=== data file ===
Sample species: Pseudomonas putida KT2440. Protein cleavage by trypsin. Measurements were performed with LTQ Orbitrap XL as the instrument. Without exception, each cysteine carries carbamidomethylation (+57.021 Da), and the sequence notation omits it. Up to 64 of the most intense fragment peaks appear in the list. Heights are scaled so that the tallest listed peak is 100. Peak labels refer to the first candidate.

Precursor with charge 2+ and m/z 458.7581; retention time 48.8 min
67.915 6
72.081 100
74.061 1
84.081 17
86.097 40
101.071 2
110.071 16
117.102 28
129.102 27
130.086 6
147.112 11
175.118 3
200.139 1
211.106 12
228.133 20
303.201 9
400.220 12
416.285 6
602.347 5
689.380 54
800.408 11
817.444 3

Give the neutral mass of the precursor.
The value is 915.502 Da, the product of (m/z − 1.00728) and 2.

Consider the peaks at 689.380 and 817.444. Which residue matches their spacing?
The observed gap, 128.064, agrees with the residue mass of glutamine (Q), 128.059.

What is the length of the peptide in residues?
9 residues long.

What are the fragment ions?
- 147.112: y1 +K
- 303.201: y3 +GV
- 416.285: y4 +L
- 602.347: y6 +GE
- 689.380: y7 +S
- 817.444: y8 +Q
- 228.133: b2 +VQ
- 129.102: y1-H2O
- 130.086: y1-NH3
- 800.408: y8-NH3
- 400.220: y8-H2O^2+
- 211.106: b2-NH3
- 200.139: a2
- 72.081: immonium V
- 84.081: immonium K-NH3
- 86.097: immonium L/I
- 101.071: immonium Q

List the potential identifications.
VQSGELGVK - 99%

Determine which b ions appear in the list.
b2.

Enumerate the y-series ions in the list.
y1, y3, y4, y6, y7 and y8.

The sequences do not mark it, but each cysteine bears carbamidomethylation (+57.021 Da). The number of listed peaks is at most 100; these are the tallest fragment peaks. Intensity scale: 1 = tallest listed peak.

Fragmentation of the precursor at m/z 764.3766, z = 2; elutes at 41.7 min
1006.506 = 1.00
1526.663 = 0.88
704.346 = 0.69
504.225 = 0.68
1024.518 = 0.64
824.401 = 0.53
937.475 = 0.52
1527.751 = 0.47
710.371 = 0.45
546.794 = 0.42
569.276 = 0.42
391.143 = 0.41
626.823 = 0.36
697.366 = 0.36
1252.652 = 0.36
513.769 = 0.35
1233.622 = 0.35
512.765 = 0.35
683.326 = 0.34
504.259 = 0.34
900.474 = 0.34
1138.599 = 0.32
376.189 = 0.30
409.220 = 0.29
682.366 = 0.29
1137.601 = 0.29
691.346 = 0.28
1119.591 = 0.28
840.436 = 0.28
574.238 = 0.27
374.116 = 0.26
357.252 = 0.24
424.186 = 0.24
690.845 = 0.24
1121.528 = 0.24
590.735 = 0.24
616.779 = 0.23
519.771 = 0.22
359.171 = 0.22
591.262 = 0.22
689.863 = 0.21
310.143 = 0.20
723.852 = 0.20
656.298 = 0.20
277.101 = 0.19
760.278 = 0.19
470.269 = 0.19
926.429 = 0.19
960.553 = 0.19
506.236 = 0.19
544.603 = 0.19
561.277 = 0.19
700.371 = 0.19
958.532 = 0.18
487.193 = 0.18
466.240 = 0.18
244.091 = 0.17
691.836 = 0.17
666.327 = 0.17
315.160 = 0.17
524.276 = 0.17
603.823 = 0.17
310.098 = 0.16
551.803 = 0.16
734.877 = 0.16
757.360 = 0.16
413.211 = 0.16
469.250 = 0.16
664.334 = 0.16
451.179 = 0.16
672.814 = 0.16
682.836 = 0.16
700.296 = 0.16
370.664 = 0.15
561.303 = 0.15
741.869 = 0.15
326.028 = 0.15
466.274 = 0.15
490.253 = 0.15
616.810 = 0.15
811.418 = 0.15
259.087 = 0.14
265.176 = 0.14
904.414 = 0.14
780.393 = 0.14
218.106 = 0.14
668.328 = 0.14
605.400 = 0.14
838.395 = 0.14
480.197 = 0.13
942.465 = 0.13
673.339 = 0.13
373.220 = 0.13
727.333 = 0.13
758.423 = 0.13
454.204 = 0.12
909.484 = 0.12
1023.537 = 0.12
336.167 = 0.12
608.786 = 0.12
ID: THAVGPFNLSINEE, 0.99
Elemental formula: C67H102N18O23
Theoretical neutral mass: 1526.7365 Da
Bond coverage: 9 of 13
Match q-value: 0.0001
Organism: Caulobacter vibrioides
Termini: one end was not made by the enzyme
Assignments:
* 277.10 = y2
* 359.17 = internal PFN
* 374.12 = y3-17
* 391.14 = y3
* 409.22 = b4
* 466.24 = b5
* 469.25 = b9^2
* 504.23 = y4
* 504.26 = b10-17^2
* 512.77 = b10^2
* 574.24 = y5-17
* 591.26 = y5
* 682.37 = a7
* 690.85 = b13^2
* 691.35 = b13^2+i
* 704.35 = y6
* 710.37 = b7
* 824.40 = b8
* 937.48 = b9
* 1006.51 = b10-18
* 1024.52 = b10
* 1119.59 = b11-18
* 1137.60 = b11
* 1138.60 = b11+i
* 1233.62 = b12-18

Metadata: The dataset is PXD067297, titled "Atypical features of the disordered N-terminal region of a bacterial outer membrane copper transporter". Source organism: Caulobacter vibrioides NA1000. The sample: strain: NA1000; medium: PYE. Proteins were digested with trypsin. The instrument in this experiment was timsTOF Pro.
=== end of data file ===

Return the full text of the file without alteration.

Sample species: Pseudomonas putida KT2440. Protein cleavage by trypsin. Measurements were performed with LTQ Orbitrap XL as the instrument. Without exception, each cysteine carries carbamidomethylation (+57.021 Da), and the sequence notation omits it. Up to 64 of the most intense fragment peaks appear in the list. Heights are scaled so that the tallest listed peak is 100. Peak labels refer to the first candidate.

Precursor with charge 2+ and m/z 458.7581; retention time 48.8 min
67.915 6
72.081 100
74.061 1
84.081 17
86.097 40
101.071 2
110.071 16
117.102 28
129.102 27
130.086 6
147.112 11
175.118 3
200.139 1
211.106 12
228.133 20
303.201 9
400.220 12
416.285 6
602.347 5
689.380 54
800.408 11
817.444 3

Give the neutral mass of the precursor.
The value is 915.502 Da, the product of (m/z − 1.00728) and 2.

Consider the peaks at 689.380 and 817.444. Which residue matches their spacing?
The observed gap, 128.064, agrees with the residue mass of glutamine (Q), 128.059.

What is the length of the peptide in residues?
9 residues long.

What are the fragment ions?
- 147.112: y1 +K
- 303.201: y3 +GV
- 416.285: y4 +L
- 602.347: y6 +GE
- 689.380: y7 +S
- 817.444: y8 +Q
- 228.133: b2 +VQ
- 129.102: y1-H2O
- 130.086: y1-NH3
- 800.408: y8-NH3
- 400.220: y8-H2O^2+
- 211.106: b2-NH3
- 200.139: a2
- 72.081: immonium V
- 84.081: immonium K-NH3
- 86.097: immonium L/I
- 101.071: immonium Q

List the potential identifications.
VQSGELGVK - 99%

Determine which b ions appear in the list.
b2.

Enumerate the y-series ions in the list.
y1, y3, y4, y6, y7 and y8.

The sequences do not mark it, but each cysteine bears carbamidomethylation (+57.021 Da). The number of listed peaks is at most 100; these are the tallest fragment peaks. Intensity scale: 1 = tallest listed peak.

Fragmentation of the precursor at m/z 764.3766, z = 2; elutes at 41.7 min
1006.506 = 1.00
1526.663 = 0.88
704.346 = 0.69
504.225 = 0.68
1024.518 = 0.64
824.401 = 0.53
937.475 = 0.52
1527.751 = 0.47
710.371 = 0.45
546.794 = 0.42
569.276 = 0.42
391.143 = 0.41
626.823 = 0.36
697.366 = 0.36
1252.652 = 0.36
513.769 = 0.35
1233.622 = 0.35
512.765 = 0.35
683.326 = 0.34
504.259 = 0.34
900.474 = 0.34
1138.599 = 0.32
376.189 = 0.30
409.220 = 0.29
682.366 = 0.29
1137.601 = 0.29
691.346 = 0.28
1119.591 = 0.28
840.436 = 0.28
574.238 = 0.27
374.116 = 0.26
357.252 = 0.24
424.186 = 0.24
690.845 = 0.24
1121.528 = 0.24
590.735 = 0.24
616.779 = 0.23
519.771 = 0.22
359.171 = 0.22
591.262 = 0.22
689.863 = 0.21
310.143 = 0.20
723.852 = 0.20
656.298 = 0.20
277.101 = 0.19
760.278 = 0.19
470.269 = 0.19
926.429 = 0.19
960.553 = 0.19
506.236 = 0.19
544.603 = 0.19
561.277 = 0.19
700.371 = 0.19
958.532 = 0.18
487.193 = 0.18
466.240 = 0.18
244.091 = 0.17
691.836 = 0.17
666.327 = 0.17
315.160 = 0.17
524.276 = 0.17
603.823 = 0.17
310.098 = 0.16
551.803 = 0.16
734.877 = 0.16
757.360 = 0.16
413.211 = 0.16
469.250 = 0.16
664.334 = 0.16
451.179 = 0.16
672.814 = 0.16
682.836 = 0.16
700.296 = 0.16
370.664 = 0.15
561.303 = 0.15
741.869 = 0.15
326.028 = 0.15
466.274 = 0.15
490.253 = 0.15
616.810 = 0.15
811.418 = 0.15
259.087 = 0.14
265.176 = 0.14
904.414 = 0.14
780.393 = 0.14
218.106 = 0.14
668.328 = 0.14
605.400 = 0.14
838.395 = 0.14
480.197 = 0.13
942.465 = 0.13
673.339 = 0.13
373.220 = 0.13
727.333 = 0.13
758.423 = 0.13
454.204 = 0.12
909.484 = 0.12
1023.537 = 0.12
336.167 = 0.12
608.786 = 0.12
ID: THAVGPFNLSINEE, 0.99
Elemental formula: C67H102N18O23
Theoretical neutral mass: 1526.7365 Da
Bond coverage: 9 of 13
Match q-value: 0.0001
Organism: Caulobacter vibrioides
Termini: one end was not made by the enzyme
Assignments:
* 277.10 = y2
* 359.17 = internal PFN
* 374.12 = y3-17
* 391.14 = y3
* 409.22 = b4
* 466.24 = b5
* 469.25 = b9^2
* 504.23 = y4
* 504.26 = b10-17^2
* 512.77 = b10^2
* 574.24 = y5-17
* 591.26 = y5
* 682.37 = a7
* 690.85 = b13^2
* 691.35 = b13^2+i
* 704.35 = y6
* 710.37 = b7
* 824.40 = b8
* 937.48 = b9
* 1006.51 = b10-18
* 1024.52 = b10
* 1119.59 = b11-18
* 1137.60 = b11
* 1138.60 = b11+i
* 1233.62 = b12-18

Metadata: The dataset is PXD067297, titled "Atypical features of the disordered N-terminal region of a bacterial outer membrane copper transporter". Source organism: Caulobacter vibrioides NA1000. The sample: strain: NA1000; medium: PYE. Proteins were digested with trypsin. The instrument in this experiment was timsTOF Pro.